Maryland's medical cannabis companies are getting creative about finding ways to get their products into the hands of paying customers, while keeping face-to-face retail interactions to a minimum.
The state's medical cannabis growers, processors and dispensaries, which provide medicinal products to about 94,000 certified patients statewide, were listed among the essential businesses that will be allowed to continue operating under new state restrictions announced by Gov. Larry Hogan Monday. But as COVID-19 cases and anxieties continue to spike, those businesses are experimenting with new ways to promote social distancing and increase safety.
Some dispensaries, like Culta and StoreHouse in Baltimore, have been limiting the number of consumers allowed into a sales area to one at a time. They and others are also jumping on new opportunities to fulfill to-go orders, thanks to new rules issued by regulators at the Maryland Medical Cannabis Commission, which gave dispensaries clearance to begin delivering orders made online or via phone directly to customers waiting in their vehicles in a dispensary’s parking lot.
In a particularly unique move, Edgewater retailer Mana Supply Co. is utilizing the drive-thru teller stations built into its existing dispensary space, which was formerly a bank.
Christopher Jensen and Matt Volz, Mana's owners, said their company had always planned to introduce a drive-thru option after some major renovations and thoughtful conversations with regulators. But the rapid spread of COVID-19 accelerated Mana's plans, and its specially outfitted drive-thru facility has launched as the first operation of its kind in the state. The firm spent about $100,000 on renovations and technology installations, including high-speed garage doors and high-resolution cameras, to make the drive-thru experience as safe and secure as when patients physically come into the dispensary.
Jensen said he is grateful for the guidance and flexibility regulators at the cannabis commission and in state government have offered to help businesses like his as they figure out how they can continue serving patients.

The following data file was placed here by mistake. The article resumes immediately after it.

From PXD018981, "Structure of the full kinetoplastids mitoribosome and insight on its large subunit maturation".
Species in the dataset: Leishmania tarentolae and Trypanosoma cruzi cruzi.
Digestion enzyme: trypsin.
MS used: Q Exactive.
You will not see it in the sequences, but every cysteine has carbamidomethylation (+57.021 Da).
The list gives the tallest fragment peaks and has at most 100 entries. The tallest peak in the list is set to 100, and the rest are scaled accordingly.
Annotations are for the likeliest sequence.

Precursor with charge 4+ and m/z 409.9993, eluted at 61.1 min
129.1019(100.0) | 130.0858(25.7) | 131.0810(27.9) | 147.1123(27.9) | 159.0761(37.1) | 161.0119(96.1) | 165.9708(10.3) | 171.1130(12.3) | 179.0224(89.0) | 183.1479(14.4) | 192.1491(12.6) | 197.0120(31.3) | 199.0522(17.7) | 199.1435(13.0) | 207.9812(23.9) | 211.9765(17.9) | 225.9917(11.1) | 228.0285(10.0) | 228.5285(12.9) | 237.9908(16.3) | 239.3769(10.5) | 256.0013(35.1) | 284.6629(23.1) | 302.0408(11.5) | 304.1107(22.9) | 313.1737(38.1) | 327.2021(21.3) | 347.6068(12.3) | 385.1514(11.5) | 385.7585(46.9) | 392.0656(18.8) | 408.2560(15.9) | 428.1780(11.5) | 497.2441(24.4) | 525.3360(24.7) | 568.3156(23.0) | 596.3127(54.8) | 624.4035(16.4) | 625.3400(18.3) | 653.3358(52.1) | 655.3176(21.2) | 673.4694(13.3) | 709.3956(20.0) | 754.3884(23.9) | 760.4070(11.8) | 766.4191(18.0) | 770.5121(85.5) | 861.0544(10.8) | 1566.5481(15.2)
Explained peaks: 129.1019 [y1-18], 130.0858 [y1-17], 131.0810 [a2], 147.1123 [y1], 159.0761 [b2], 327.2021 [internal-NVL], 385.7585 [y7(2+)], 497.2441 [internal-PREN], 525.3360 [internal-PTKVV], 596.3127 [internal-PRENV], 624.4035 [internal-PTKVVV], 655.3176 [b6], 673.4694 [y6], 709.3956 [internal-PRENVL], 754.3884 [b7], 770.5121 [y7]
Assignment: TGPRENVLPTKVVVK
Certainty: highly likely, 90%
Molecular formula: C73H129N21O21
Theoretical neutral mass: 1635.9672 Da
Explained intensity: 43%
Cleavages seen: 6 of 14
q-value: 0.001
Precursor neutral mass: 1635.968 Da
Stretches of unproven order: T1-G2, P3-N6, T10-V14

"Allowing people to order in advance, and do the exchange right in parking lot, it's a great way to minimize exposure," Jensen said. "But for our Edgewater dispensary, we thought by moving directly to that drive-thru option, we could even further limit that face-to-face time between patients and employees."
Frederick's gLeaf Wellness Solutions is taking another approach to limiting retail face time, by offering free delivery of cannabis orders directly to patients' doors.
Phil Goldberg, gLeaf's CEO, said his dispensary has been working to build up its delivery capabilities over the past year. Now, it's looking to add more drivers to its fleet so the company can continue to serve patients who may not want to visit cannabis stores in-person amid the coronavirus outbreak. Close to two-thirds of gLeaf's business is coming from online delivery orders right now, he said.
Goldberg echoed Jensen in applauding state regulators, and especially nodded to the move of ensuring cannabis firms made it onto the statewide list of "essential" businesses.
"We view ourselves as an essential health care provider, just like any pharmacy," Goldberg said. "We serve patients with [post-traumatic stress disorder], chronic pain, seizures, epilepsy. It would have a huge impact on lots of people’s lives if they couldn't access this medicine."
Amid the uncertainty of how COVID-19 would impact the cannabis industry in the weeks to come, patients seem to be stocking up. Jensen said sales at the Mana dispensary are up over 30%.
Jeff Jacobson, of StoreHouse in Baltimore, said last week, when patients were concerned dispensaries would be shut down as state restrictions tightened, he saw much larger transaction sizes. It was a trend seen nationally as well, according to industry research firm BDS Analytics. The Colorado-based firm noted cannabis sales between March 13 and March 15 were up about 28% across the U.S., compared to the previous week.
"It's a little bit of what I’d call the 'toilet paper run,'" Jensen said. "People are nervous. There's just a lot of anxiety and uncertainty out in the market right now."
Cannabis companies will likely have to continue coming up with new ways to adapt to the market changes being caused by COVID-19, Jacobson said. For example, he said some of his patients have asked about delivery, but offering that option as a local retail business is difficult without any existing infrastructure or delivery network in place.
“It’s something that I think all of the dispensary owners are grappling with...Every moment, there’s a new concern and a new kind of operational issue that all of us are dealing with,” he said. "It is kind of day by day, minute by minute."